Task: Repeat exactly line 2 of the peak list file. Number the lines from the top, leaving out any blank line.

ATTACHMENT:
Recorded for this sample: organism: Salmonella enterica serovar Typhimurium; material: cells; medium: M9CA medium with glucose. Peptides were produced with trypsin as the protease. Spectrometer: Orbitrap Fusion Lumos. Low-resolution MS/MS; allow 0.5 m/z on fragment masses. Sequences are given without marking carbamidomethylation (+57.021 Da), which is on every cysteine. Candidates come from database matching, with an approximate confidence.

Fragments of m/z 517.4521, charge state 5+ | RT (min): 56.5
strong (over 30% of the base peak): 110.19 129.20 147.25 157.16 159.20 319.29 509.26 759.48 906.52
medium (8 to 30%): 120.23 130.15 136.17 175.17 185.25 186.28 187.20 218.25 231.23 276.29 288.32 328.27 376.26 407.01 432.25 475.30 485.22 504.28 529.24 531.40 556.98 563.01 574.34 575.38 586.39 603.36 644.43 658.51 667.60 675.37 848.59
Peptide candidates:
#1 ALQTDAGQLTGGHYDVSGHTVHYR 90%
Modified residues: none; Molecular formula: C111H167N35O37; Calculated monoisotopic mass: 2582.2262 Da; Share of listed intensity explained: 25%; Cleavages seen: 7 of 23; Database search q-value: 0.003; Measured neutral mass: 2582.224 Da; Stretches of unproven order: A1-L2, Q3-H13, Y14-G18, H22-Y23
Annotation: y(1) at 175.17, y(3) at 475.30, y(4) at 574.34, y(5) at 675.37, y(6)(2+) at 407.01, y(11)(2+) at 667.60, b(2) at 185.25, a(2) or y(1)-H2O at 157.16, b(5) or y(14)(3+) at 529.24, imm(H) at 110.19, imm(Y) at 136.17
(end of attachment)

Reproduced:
Fragments of m/z 517.4521, charge state 5+ | RT (min): 56.5